The first book was published during his third year at Heritage, and naturally some of the students read it, leading to questions and speculations on their part. “Is this this kid?” They’d ask. “No. Nope. It’s not; I swear,” he’d say.
Figuring out the characters was easy for him as a writer. The hard part, he said, was turning them into a book.
“I had all these notes, all these funny things, but I just didn’t know how to put it all together.” Then, a man with a hat and a whip inspired him. In the 1980s actor Harrison Ford brought to life the character of Indiana Jones. For Tweedt, his 12-year-old hero was born in the image of Jones. “It was the feel I was going for: adventurous, high-stakes, you’re worried for the characters and then say, ‘that’s outlandish, that’s crazy, but I don’t care.’”
Ford wore a signature fedora hat and carried a whip. That resonated with Tweedt.
“I like the fact he has this look. You see the hat, you know its Indiana Jones,” said Tweedt. For Greyson, Tweedt gave the kid a red hat and, a red fanny pack. “You see the hat, you know its Greyson.”
Why does the hero wear a fanny pack when relatively few do these days?
“It has everything he needs,” Tweedt said pointing out that it’s functional, practical and something a little different.
Just like Greyson.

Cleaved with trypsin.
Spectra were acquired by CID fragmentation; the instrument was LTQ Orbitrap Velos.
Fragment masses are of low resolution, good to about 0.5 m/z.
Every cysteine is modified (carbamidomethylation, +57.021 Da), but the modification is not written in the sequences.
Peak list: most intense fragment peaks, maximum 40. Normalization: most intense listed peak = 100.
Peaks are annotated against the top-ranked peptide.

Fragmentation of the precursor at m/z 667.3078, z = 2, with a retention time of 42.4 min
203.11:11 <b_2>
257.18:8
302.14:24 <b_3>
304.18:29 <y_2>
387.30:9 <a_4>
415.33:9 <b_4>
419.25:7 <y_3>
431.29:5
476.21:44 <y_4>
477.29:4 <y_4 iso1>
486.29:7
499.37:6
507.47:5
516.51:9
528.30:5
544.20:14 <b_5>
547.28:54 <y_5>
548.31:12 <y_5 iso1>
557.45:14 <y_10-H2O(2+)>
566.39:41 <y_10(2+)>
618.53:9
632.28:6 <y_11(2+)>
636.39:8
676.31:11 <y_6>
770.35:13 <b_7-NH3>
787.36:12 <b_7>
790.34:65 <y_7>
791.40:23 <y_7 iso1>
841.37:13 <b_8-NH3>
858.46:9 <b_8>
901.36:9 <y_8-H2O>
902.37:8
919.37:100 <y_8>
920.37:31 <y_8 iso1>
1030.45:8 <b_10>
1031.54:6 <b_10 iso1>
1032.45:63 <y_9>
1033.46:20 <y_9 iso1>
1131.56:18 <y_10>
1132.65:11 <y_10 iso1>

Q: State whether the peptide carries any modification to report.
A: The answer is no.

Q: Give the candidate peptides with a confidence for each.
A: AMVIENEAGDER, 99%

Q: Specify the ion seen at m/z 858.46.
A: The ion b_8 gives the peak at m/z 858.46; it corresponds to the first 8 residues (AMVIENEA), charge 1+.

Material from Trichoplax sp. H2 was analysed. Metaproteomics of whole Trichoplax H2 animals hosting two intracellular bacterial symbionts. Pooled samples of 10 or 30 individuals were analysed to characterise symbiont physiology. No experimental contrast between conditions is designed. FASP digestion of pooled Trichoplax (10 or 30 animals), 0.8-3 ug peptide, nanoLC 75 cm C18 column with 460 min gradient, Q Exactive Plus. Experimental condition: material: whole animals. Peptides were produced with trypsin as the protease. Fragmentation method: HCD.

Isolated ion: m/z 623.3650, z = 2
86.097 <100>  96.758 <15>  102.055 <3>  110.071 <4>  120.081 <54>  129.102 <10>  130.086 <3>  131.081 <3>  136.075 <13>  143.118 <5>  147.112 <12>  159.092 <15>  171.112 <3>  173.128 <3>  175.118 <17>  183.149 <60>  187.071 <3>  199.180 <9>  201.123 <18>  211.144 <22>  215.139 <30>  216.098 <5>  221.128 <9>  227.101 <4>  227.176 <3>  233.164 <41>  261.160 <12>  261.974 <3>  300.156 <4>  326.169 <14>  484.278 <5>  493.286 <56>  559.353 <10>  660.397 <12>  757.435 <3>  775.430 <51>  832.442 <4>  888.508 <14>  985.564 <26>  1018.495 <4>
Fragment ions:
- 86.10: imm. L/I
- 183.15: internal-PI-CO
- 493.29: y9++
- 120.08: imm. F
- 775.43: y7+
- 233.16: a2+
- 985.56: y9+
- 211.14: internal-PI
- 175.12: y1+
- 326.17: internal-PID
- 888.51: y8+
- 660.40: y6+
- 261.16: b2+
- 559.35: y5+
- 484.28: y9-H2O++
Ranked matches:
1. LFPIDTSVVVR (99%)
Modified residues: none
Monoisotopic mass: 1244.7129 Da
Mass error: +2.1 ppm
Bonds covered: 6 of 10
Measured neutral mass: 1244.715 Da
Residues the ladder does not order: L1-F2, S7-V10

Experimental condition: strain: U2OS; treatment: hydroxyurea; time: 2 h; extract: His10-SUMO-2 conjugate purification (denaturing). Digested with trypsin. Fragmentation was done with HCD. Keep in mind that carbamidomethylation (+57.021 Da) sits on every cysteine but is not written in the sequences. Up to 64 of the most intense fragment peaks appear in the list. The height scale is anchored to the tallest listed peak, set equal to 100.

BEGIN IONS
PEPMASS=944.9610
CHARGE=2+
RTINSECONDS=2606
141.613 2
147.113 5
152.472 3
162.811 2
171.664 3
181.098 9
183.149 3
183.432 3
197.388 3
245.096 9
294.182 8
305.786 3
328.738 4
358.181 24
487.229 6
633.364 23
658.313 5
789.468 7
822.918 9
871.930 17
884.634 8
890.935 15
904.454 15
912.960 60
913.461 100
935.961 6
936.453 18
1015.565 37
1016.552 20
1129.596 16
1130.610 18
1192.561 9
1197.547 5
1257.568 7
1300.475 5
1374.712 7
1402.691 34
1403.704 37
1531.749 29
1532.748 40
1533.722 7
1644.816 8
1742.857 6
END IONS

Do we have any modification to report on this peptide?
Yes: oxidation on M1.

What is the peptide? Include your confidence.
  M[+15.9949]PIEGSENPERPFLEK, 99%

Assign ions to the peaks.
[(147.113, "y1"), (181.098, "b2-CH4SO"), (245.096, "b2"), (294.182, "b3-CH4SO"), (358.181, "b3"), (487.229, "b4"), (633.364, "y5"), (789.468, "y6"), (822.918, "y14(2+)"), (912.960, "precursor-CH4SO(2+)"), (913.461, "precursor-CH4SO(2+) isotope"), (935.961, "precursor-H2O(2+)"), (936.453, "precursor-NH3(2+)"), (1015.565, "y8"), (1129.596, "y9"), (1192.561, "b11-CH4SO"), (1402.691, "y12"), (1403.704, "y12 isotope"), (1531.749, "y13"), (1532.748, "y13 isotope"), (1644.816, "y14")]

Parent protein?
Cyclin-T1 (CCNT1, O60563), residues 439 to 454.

“He doesn’t have any super powers, he’s not super anything. He will just always do what’s right, no matter what, he’ll do what he thinks is right. He’s daring to do good,” Tweedt said.
Although Tweedt is a Christian, his books are secular in nature, complete with some toilet humor, flatulance jokes, and even a kiss. The characters in Tweedt’s book are a bit crude at times, as their real-life counterparts can be.
“It’s not a Christian book,” he said, but added that Greyson, just like a ton of kids today, struggles with questions of faith, whether there a heaven or hell, and is there a right religion? Greyson talks with a pastor at one point in the series, and comes away forming his own opinion.
“It’s not preachy,” Tweedt said. “I’m a Christian so I understand that (faith-based) world view. Kids are struggling with faith issues so I walk them through that with Greyson. He’s got a sharp moral compass, but he’s also a flawed human being, just like we are.”
One struggle Tweedt overcame was finding the time to follow his passion for writing. He left Heritage and took a warehouse job. While some may find that an odd career jump, Tweedt said he is able to think about his writing during the day while performing his duties, and, when he gets home, there are no grades to compute and no lesson planning to be done.
“I can write and just be with my wife, and pursue that passion,” he said.
Another struggle centered around how to get his books published, and out in front of potential readers. Many would-be authors languish in the process of honing their manuscripts to the satisfaction of an agent, who then considers presenting them to a publisher, and watch in desperation as the rejection letters pile up. Others have turned to self-publishing, an industry growing by leaps and bounds.